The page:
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They've Seen the Light!
Over at the 776 apartments of the Philadelphian -- across the street from the city's art museum -- a group of men and women has decided that they will lead the building's crusade for a greener tomorrow.
Residents began the "Philadelphian Goes Green" program shortly after a screening at the apartment house of An Inconvenient Truth, former vice president Al Gore's environmental documentary. More than 100 residents volunteered to put their homes on track toward more conscious living.
"A lot of us were inspired by the Al Gore film," said Charlotte Lafair, who's gotten deeply involved in the greening campaign.
Discussions about environmentalism have reached a crescendo in recent years, which has meant that people are now more concerned about conserving natural resources, as well as looking to conserve the resources in their pocketbooks.
The cost of energy hits home, said Lafair, 83. People are searching for ways to both "save money and save the planet."
The effort to make things greener at the Philadelphian is beginning with an overhaul of the building's lighting system. The lighting committee is leading the charge in replacing as many of the old, incandescent bulbs as possible with new, compact florescent bulbs.
"Lighting really took off and ran," said Sis Eisman, the campaign's chair. The improvements began last week, when a costumed Benjamin Franklin symbolically presented new light bulbs to the children of the apartment building -- a new generation of energy-saving bulbs for a new generation of residents.
At the forefront of this particular project is committee chair David Weisberg. With a 50-year background in the industry, the 80-year-old still has many contacts from his business days. He served as president of Progress Lighting in Philadelphia until 1981, when he started a marketing group for the lighting industry called Affiliated Distributors.
He knew that the Philips Company was at work engineering a compact florescent bulb, so he talked to friends there.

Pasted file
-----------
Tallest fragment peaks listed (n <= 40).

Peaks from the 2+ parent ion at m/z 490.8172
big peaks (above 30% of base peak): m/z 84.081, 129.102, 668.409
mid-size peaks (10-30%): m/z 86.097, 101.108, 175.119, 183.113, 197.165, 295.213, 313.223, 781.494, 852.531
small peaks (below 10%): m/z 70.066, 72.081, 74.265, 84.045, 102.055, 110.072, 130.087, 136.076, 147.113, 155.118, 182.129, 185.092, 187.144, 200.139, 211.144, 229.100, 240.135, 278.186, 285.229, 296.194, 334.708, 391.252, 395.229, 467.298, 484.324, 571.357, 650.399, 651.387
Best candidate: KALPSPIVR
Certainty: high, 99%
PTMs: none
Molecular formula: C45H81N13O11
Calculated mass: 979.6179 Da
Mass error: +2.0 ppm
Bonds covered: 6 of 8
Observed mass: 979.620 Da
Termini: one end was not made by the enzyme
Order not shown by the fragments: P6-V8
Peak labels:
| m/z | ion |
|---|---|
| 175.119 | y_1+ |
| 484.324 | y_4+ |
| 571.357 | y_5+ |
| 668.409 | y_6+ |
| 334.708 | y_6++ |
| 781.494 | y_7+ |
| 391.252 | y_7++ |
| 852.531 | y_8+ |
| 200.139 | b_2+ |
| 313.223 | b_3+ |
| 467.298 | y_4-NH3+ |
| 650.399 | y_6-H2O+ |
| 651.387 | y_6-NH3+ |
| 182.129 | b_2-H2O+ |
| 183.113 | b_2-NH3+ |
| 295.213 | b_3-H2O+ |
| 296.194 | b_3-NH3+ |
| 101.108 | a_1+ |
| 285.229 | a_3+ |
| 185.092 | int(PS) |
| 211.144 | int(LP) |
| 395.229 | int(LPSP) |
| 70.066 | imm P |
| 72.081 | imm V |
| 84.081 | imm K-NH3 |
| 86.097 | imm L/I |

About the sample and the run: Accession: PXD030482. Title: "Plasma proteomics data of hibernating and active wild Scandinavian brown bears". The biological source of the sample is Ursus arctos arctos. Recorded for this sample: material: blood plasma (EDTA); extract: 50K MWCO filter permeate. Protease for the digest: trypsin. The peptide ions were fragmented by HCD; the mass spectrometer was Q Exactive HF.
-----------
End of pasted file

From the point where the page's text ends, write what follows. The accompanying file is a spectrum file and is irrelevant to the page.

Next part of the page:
With nearly 800 apartments being lit, changing to a more energy-efficient bulb was a logical first step. The complex uses "literally many thousands of light bulbs," said Weisberg. Philips was interested in helping to get the program off the ground, and was willing to provide samples to start the ball rolling.
They sent reps who looked at the apartment configurations, and calculated that the Philadelphian could save as much as $100,000 per year.
"That's substantial," said Weisberg, "not just in dollar savings, but also in relation to the environment."
Older bulbs are "basically inefficient," he added. The filament of the bulb uses 75 percent of the electricity for generating heat, he explained, and the rest for light. "The technology has been there" for years in florescent bulbs, he explained, but recent developments have allowed them to be developed in a smaller size.
"It's the most cost-effective and the most long-lasting" step, said Eisman, 83, and it has the added benefit of being quickly and easily implemented. So far, 440 apartments have signed up to receive the new bulbs.
"There are many things we would love to have done," said Lafair, though in the same breath, she admitted that some are simply too expensive.
"We've come across good ideas that may not be cost effective yet," added Eisman, with "yet" being the operative word. As technology improves, costs may decrease, making other green programs financially viable, added the campaign chair.
However, some of the improvements that were beyond the committee's scope are being tackled as part of the building's current renovation. A more efficient heating system is being installed, along with more energy-friendly windows.
Eisman sees the program as primarily a tool for educating the residents. All the hard work will culminate in the production of a "Green Book," which will be distributed to every apartment. It will contain tips on how residents can stay environmentally conscious, and organizers involved with it promise that it will be updated regularly.
To bring the publication to fruition, 50 of the campaign's volunteers held a "green elephant" rummage sale, which raised more than $3,000 for the publication of the book.
Residents are becoming more and more aware of the actions they can take on a daily basis to help the environment along, added Eisman, such as using recyclable plastic and carrying tote bags when they go shopping rather than deciding at checkout time on paper or plastic.
It may not be much, but these folks insist it's the little things that count.
The program is also pushing education about energy-efficient appliances and water conservation. The goal is "for each individual person to do what they can do," said Eisman, while, at the same time, creating "a sense of enthusiasm and a sense of accomplishment."